Marnie sings at Party

The episode concludes with Hannah lying on the floor making a distressed phone call to her parents for help.  She recognizes that her current mental state is off, and she reaches out to the two people who will not judge her.  I’m expecting her to show her stronger side again in the season finale next week, because I don’t  want to see this season end with Hannah’s destruction.  Perhaps, Hannah and Marnie will spend some time together and help one another.   Although, that is the type of happy ending that typically doesn’t happen in Cable dramedies.

Hannah on phone upset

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Hannah in shrink's office“It’s Back”, the eighth episode of Girls Season Two, is mostly a filler episode.  Its main purpose is to serve as a set up for the final two episodes of the season.  The title of the episode refers to the reemergence of Hannah’s obsessive compulsive disorder (OCD).  The stress of writing her first eBook, compiled with her emotional distance from her best friend, Marnie, causes Hannah to complete everyday tasks eight times each.  Whether it’s opening and closing her door eight times, eating exactly eight potato chips, or just counting to eight, she exhibits odd behavior that she claims she hasn’t had since high school.

Lucky for her, her parents happen to be visiting New York when her latest psychological issues reappear.  After much prodding, they convince her to see a psychotherapist, and in typical Hannah dialogue, she convinces the shrink that this is not your average case of OCD.  Her case is special and she really is screwed up.  It’s not surprising that someone like Hannah, who often exhibits a no-holds barred attitude about life and experiences, would suffer from some kind of slight mental disturbance.  The way in which the writers deal with it is comical as usual, and brings an almost light-heartedness to it, which helps not to throw a dark and stormy cloud over the entire episode.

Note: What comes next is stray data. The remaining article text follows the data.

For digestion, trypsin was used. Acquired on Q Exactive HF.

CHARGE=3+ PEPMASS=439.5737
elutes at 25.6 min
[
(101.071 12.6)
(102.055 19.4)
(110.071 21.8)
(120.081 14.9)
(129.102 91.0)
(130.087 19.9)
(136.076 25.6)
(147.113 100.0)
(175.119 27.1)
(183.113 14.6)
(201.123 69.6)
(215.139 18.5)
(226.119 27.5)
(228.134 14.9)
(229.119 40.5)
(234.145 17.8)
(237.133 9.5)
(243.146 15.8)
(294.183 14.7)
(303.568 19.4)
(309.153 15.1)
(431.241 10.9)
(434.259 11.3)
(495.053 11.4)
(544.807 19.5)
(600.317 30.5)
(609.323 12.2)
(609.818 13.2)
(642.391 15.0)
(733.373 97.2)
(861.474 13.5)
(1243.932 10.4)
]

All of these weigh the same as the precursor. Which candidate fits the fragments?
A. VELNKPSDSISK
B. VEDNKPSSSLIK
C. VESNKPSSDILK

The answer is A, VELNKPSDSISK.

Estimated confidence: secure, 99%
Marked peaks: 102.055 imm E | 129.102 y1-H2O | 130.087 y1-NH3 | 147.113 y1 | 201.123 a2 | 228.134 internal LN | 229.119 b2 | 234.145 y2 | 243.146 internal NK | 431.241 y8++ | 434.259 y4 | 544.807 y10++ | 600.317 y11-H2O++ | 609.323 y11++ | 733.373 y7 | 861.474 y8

The B story involves Adam asking a new girl out on a blind date and meeting her for dinner.  Much to his surprise, the woman is extremely beautiful and charming.  He even smiles for the first time all season, and the audience is left to ponder if he is now truly over Hannah.  My best guess is he most likely is not, and it will take dating this new gorgeous girl to make him realize how much he loved Hannah.

Adam at AA

There is one surprise thrown into this episode and that is that Marnie (Allison Williams) can actually sing.  I’m not sure if the character is going to pursue a new career or if it was just a way for Dunham to let the world see that Williams can not only act, but also has pretty decent pipes.  Either way, it was a pleasant and unexpected treat specially gift-wrapped by Dunham.

Marnie can sing

With only two episodes left of Season Two, I am slightly disappointed that this season is coming to a close.  However, I am eagerly anticipating that the next two episodes will be the best of the bunch, because it’s at this pivotal juncture that Dunham and her writing staff need to deliver.